Amidst Demonetisation Din, India Is Not Ready For A Virtual Economy

Posted by Arun Natraj Chandru
November 28, 2016

In recent days, many economist, the press and politicians have been talking about a cashless economy. This is very deceptive and misleading. The terminology I would suggest is virtual economy.

Cash refers to cheque, banknotes or coins used during the exchange of goods or physical and mental labor. Obviously, cashless refers to absence of money or cheques during the exchange of goods or labour. It makes sense to interrelate the term cashless economy with the direct exchange of goods – a system practiced by ancient civilisations.

We can also correlate it with primitive tribes who simply shared all their wealth within their own community. They primarily depend on nature for all their needs which makes them self-sustaining and helps them to lead a life without the purpose of money. Thus the system practice by ancient civilizations and the primitive tribes are the right example for defining cashless societies. The modern society of today’s world is trying to move towards virtual economy through virtual money transfer, which would mean the replacing the need of physical money with virtual money. This cannot be called cashless; as long as money (physical or virtual) is involved, nothing is cashless.

In a cash-based economy, cash transfer is the predominant mode of transfer. In the future, virtual transactions will dominate other modes of transaction. In a virtual banking world the society will be cash-starved, but initially, banks will store a huge pile of physical cash on behalf of the people. In the longer run (after several decades), there is no point in printing more and more physical cash only to store in bank lockers. Banks, at one point, will get away from physical cash to release unnecessary storage space, to reduce printing cost, security expenses and the risk involved in handling physical cash; rather, banks will invest money in advanced cyber-security.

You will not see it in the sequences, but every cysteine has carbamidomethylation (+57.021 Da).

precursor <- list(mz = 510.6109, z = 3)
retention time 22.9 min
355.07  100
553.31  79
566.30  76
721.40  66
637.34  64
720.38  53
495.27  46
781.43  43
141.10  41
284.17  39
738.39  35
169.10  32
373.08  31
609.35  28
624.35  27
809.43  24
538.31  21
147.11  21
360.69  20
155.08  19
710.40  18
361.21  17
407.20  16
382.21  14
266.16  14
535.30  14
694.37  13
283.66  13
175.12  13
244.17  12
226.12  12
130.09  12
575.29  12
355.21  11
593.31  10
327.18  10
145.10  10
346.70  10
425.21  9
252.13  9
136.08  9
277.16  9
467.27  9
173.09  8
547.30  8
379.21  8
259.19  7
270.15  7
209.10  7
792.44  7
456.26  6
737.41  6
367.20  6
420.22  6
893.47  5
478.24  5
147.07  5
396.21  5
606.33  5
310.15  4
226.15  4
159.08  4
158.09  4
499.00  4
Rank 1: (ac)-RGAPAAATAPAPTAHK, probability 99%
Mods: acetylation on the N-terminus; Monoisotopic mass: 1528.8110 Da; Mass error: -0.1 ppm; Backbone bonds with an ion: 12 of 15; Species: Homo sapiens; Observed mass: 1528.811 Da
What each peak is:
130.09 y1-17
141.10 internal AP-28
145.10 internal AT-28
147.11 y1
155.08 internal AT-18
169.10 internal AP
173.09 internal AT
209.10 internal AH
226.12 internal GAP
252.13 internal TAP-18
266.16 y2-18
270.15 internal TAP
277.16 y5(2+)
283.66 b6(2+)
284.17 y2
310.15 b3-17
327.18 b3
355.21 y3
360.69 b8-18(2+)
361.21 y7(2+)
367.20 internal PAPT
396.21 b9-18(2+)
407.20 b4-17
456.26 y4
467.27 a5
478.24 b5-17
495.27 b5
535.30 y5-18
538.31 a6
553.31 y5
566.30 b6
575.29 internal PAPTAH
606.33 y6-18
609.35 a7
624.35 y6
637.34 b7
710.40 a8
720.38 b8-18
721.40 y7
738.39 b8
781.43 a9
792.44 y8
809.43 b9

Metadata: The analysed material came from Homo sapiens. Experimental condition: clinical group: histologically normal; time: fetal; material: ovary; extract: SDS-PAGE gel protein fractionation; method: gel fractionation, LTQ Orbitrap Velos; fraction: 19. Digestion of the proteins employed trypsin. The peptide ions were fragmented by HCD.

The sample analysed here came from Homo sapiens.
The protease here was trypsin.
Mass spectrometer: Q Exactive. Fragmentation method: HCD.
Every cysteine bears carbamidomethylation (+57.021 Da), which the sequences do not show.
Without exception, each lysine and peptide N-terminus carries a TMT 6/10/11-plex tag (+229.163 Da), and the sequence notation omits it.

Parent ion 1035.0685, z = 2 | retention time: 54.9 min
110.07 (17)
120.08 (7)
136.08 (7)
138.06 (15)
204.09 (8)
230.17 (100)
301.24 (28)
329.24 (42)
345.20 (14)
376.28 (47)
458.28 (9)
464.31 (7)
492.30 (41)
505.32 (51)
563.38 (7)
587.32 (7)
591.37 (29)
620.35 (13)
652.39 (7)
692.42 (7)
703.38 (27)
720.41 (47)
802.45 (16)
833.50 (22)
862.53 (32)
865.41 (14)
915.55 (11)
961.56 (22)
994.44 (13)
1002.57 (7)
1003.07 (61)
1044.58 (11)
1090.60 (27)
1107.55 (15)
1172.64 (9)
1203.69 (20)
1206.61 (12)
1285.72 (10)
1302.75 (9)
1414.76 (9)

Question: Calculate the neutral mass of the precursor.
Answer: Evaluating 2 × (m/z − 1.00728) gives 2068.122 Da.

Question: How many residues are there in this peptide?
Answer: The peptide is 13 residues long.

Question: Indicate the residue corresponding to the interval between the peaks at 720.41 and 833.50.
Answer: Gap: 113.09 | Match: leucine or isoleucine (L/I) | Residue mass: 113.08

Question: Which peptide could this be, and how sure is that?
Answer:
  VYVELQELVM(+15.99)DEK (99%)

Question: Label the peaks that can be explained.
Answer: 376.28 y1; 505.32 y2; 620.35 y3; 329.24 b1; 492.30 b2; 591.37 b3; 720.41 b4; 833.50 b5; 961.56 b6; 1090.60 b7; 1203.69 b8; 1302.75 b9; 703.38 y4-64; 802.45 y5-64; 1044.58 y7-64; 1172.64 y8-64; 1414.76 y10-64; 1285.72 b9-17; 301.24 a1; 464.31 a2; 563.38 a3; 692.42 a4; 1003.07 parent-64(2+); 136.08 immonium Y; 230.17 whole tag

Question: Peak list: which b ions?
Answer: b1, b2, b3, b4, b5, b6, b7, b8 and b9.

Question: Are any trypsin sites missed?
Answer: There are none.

This will ultimately lead to a virtual reality in which people will start believing that the digital numbers reflected in their bank accounts (virtual money) as real and the physical money will lose its place permanently. The definition of virtual reality: “Virtual reality, the quality of having the attributes of something without sharing its (real or imagined) physical form.”

Is this country actually ready for complete virtual banking and removing physical cash out of the system? Considering the fact that most people do not have access to internet, bank accounts, infrastructure and banks in rural regions, it is a premature move. I am not pessimistic, I am pragmatic. India is not ready for any such drastic change. Only metropolitan cities can test this model. We must keep in mind that cities cover only a small population of this vast country. The rural population will find themselves as outcasts in this kind of a system. This sudden change will creates unnecessary chaos and put the existing system in jeopardy.